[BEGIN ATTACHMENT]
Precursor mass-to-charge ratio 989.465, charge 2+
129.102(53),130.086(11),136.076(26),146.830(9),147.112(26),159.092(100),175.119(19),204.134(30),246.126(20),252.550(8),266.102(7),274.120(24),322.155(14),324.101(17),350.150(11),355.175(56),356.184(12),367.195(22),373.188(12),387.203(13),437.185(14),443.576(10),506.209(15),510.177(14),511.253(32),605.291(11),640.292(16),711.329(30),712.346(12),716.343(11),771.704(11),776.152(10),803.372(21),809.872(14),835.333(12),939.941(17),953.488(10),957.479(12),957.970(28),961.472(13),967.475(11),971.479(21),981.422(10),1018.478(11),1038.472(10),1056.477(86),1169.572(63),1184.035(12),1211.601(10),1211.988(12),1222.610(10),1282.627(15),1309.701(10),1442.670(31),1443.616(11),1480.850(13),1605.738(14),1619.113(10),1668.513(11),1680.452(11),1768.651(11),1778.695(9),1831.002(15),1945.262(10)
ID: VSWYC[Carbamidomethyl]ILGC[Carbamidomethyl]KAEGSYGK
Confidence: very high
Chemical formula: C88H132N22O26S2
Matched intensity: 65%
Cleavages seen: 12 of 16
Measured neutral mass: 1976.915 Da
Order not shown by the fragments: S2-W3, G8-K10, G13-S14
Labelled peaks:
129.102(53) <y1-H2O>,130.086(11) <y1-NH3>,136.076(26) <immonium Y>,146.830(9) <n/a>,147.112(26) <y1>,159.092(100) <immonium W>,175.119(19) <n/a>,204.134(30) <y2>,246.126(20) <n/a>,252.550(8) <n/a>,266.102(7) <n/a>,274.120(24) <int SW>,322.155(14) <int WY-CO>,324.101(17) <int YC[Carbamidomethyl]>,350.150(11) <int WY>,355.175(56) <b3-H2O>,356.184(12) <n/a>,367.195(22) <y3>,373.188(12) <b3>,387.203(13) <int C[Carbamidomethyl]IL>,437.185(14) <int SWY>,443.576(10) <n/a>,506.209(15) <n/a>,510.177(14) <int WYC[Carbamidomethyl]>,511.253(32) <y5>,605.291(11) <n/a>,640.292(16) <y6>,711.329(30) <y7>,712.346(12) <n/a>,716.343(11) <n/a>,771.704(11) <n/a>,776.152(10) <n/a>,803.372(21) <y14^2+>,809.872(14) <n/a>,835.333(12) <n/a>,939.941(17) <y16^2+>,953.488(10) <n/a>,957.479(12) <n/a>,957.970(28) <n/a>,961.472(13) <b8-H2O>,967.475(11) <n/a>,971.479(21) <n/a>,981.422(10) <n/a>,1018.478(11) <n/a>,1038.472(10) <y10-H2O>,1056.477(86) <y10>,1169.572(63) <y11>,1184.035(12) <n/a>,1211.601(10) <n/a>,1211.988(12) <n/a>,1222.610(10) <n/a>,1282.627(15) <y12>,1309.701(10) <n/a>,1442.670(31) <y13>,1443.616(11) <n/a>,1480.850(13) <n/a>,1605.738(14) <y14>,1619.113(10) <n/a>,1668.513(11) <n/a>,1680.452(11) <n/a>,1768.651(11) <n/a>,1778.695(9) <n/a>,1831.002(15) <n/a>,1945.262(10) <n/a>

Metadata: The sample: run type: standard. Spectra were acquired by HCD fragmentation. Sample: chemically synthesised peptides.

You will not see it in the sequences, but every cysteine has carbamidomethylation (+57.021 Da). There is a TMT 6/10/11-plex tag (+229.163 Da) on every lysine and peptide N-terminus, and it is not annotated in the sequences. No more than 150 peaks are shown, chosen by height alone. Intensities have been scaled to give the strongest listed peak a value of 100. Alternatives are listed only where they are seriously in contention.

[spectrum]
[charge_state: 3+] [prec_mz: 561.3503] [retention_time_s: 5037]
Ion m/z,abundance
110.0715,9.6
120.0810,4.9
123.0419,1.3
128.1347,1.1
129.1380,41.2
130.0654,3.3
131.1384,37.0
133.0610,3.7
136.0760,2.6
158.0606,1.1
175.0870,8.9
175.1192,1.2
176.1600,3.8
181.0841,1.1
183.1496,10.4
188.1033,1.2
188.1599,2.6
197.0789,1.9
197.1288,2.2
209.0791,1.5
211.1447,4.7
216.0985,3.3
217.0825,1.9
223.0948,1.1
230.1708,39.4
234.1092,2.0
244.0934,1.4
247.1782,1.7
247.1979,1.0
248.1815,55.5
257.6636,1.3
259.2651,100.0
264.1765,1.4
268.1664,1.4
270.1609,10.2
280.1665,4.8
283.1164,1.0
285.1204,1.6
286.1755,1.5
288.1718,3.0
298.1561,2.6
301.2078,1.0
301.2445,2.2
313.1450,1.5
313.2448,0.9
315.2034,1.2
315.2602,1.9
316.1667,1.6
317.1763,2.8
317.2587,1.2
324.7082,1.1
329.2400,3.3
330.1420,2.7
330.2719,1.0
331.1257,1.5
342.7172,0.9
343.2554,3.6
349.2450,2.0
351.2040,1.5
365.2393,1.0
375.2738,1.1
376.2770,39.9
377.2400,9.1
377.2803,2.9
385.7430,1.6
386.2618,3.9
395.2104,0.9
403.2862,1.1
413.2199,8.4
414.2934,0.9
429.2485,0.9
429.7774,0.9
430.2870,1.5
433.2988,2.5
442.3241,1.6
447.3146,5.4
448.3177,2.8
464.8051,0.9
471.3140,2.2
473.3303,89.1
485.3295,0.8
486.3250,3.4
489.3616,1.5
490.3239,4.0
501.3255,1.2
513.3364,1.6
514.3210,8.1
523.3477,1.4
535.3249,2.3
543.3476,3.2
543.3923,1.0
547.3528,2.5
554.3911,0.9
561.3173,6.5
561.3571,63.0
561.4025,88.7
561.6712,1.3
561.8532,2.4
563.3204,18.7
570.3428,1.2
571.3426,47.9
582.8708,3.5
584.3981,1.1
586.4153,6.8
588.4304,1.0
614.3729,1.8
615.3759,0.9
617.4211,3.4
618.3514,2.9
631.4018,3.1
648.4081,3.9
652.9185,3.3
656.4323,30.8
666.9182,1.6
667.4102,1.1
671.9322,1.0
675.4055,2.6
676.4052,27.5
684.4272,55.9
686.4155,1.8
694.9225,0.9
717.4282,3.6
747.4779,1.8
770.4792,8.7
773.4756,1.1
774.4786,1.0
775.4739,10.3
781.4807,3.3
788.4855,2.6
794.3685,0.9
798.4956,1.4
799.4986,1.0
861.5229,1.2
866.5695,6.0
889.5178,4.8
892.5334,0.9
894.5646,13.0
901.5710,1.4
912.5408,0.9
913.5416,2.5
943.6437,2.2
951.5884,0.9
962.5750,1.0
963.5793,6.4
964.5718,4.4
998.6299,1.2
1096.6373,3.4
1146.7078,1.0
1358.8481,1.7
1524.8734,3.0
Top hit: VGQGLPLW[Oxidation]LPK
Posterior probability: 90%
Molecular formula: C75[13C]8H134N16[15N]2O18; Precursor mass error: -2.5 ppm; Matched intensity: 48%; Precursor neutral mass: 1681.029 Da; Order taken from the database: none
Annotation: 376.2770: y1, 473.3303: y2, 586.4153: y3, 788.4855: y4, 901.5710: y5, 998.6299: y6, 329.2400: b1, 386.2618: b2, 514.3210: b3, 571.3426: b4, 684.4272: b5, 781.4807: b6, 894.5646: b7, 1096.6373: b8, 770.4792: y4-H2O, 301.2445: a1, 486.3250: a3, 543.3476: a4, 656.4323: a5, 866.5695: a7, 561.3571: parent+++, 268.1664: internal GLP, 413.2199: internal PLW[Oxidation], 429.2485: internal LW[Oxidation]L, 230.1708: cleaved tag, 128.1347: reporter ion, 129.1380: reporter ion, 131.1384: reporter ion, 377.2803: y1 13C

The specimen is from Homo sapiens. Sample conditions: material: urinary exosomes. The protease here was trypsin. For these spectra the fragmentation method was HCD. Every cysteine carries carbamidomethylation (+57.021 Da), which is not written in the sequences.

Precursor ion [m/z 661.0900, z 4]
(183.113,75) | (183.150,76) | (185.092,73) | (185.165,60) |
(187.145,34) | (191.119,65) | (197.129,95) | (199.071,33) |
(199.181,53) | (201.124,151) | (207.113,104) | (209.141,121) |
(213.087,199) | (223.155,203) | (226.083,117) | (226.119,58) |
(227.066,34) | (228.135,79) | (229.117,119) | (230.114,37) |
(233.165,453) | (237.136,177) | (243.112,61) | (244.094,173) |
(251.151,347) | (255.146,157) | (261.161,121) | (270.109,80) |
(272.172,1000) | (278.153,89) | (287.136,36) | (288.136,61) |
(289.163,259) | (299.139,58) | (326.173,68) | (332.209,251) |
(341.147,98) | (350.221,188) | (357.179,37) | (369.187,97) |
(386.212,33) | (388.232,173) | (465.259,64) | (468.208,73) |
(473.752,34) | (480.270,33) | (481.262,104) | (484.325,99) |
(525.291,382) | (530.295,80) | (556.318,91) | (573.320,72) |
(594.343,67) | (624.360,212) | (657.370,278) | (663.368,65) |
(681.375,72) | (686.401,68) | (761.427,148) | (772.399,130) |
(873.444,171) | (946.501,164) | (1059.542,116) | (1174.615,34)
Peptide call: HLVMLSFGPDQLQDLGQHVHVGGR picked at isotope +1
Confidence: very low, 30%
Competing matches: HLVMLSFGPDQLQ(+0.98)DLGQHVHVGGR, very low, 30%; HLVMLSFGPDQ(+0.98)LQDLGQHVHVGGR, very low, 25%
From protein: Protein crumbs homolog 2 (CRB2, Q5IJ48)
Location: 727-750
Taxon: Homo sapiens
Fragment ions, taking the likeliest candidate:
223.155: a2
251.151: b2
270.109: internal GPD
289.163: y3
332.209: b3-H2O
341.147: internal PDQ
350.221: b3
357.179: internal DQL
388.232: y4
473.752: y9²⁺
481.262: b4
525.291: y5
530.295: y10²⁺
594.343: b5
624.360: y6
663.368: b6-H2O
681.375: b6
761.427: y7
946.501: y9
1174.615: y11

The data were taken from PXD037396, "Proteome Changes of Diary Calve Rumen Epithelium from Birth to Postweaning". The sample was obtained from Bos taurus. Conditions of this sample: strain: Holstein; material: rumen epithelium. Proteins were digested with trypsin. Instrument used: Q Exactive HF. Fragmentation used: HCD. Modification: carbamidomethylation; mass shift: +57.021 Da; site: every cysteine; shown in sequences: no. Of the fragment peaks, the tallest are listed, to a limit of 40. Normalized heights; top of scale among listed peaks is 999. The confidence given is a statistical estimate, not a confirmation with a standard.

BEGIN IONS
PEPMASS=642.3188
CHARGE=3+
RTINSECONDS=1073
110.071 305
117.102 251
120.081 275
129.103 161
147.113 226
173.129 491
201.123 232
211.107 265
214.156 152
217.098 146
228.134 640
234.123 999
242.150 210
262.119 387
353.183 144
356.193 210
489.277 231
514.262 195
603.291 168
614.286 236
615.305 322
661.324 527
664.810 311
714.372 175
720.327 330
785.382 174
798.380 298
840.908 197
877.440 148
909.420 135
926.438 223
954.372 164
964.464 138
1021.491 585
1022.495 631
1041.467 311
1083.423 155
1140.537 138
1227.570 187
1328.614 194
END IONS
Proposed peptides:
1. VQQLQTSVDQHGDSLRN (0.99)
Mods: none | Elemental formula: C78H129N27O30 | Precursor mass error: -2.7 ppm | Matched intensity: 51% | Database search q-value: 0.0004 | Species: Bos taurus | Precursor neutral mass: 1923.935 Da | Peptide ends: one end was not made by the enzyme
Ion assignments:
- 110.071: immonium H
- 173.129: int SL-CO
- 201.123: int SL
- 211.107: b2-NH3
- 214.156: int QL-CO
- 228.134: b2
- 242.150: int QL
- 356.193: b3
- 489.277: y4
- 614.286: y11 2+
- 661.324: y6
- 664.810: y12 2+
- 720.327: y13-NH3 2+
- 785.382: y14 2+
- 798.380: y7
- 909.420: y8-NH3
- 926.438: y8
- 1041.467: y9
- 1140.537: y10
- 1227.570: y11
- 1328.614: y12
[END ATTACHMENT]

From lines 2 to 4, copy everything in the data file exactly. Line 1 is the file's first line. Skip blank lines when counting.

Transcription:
129.102(53),130.086(11),136.076(26),146.830(9),147.112(26),159.092(100),175.119(19),204.134(30),246.126(20),252.550(8),266.102(7),274.120(24),322.155(14),324.101(17),350.150(11),355.175(56),356.184(12),367.195(22),373.188(12),387.203(13),437.185(14),443.576(10),506.209(15),510.177(14),511.253(32),605.291(11),640.292(16),711.329(30),712.346(12),716.343(11),771.704(11),776.152(10),803.372(21),809.872(14),835.333(12),939.941(17),953.488(10),957.479(12),957.970(28),961.472(13),967.475(11),971.479(21),981.422(10),1018.478(11),1038.472(10),1056.477(86),1169.572(63),1184.035(12),1211.601(10),1211.988(12),1222.610(10),1282.627(15),1309.701(10),1442.670(31),1443.616(11),1480.850(13),1605.738(14),1619.113(10),1668.513(11),1680.452(11),1768.651(11),1778.695(9),1831.002(15),1945.262(10)
ID: VSWYC[Carbamidomethyl]ILGC[Carbamidomethyl]KAEGSYGK
Confidence: very high